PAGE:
The first option is to store the data on the cloud or database. Because most suppliers and manufacturers today are not ready to store the data on blockchain and share it with everyone else in the chain, we can leave it on regular databases. This means the data will be hashed* onto ZkSystems’ blockchain. If there’s a question about liability, the manufacturer can be asked to reveal the data for particular cars. Now that the data is well organized and sorted in advance according to each car, we can find this data more easily without having to do additional labor. If there is an accident, every party involved in the manufacturing process will share the data about a particular car. To make sure that the data has not been manipulated, we will need to compare hashes*. If they fit, it ensures the data is valid and tamper-proof. This is also a great strategy to ensure GDPR compliance. ZkSystems is part of DIN standard norm about GDPR in blockchain, which ZkSystems’ CEO Diana Rees is co-authoring together with other key players, experts and lawyers in Germany.

What is a hash? The term ‘hash’ defines a data structure. You can translate any data into a hash, which will be stored in a specific pattern. One example of a hash is the SHA-256 which is always 256 bits or 64 digits long. It doesn’t matter if you translate a single “Hello world!” or the whole text of War and Peace into SHA-256 — it will produce a unique 64 digits which only represent the specific information you have hashed. Try it yourself. There is no means to backtrack which information was hashed, except for hashing the very same information and comparing the hashes. This way you can store a unique ‘fingerprint’ of a data set on the blockchain, without actually storing the data itself.

The second option is to store the data on the chain. That was the case in our specific Nexo project. This is possible due to the ZkSystems’ blockchain scalability (up to 10.000 transactions without central authority) and its direct integration in enterprise frameworks. It’s built from scratch for enterprise IoT environments and is used by Bosch, Telefonica and other global leaders.

According to the McKinsey Global Institute, the potential economic value of the IoT will be in a range of $4 to $11 trillion dollars. ZkSystems is providing enterprises with the right technology to tap into this market.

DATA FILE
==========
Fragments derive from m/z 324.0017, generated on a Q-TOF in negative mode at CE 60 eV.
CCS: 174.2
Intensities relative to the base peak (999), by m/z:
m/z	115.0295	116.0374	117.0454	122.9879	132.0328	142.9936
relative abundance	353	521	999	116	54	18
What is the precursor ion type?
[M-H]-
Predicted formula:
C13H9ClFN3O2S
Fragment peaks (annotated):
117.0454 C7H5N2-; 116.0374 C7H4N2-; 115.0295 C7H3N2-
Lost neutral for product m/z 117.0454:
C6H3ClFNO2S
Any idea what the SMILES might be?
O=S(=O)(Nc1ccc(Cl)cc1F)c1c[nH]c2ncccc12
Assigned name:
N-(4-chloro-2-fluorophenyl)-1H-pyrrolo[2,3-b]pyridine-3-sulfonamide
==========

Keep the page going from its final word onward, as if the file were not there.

Meet us at the Bosch Connected World

Last year’s Bosch ConnectedExperience (Source: Pixabay, © Geralt)

You can discover the pre-implemented version of this use case live in action during the Bosch ConnectedExperience, Europe’s largest IoT hackathon for corporations and one of the world’s most remarkable IoT hackathons. Over three days, backend and frontend developers, product owners, product managers, UX experts, and innovators will meet to explore the future shaping connected products, apps, and services.

ZkSystems is taking part at the Manufacturing Hack Challenge with industry leaders like Bosch Connected Industry, Bosch Rexroth and Microsoft Azure. In addition to our Nexo use case, you will get exclusive insights into the following use cases:

  • Pay-per-use models for connected machines
    Pay-per-use is a very important trend for the developing economy of autonomous machines. It produces 30% higher revenues, enables servitization of machines and more.
  • Incentives and gamification
    One of the greatest advantages of blockchain is that it can provide incentives for its users. For example, prices which are based on electricity usage and pegged to the saved kWh.
  • Smart Factory as a service.
    The future of Smart Factories are production lines which can be shared between many different manufacturers. Mass customization will enable manufacturers to share the same production line for a huge variety of use cases.
  • Digital twin 
    A digital copy of the physical items on the blockchain can enable a gapless history of all the data structured and identified for each and every tool.

Among some of the most remarkable innovations at the Bosch ConnectedExperience you will also discover the Nexeed Production Performance Manager, the Industry 4.0 software solution for systematic production improvement. The Production Performance Manager enables the development of Industry 4.0 applications by harmonizing production data, extracting customized information from this data and applying production knowledge automatically.

We are looking forward to meeting you in person at the Bosch ConnectedExperience and getting your input on the future of the machine economy. You are also welcome to drop us a line at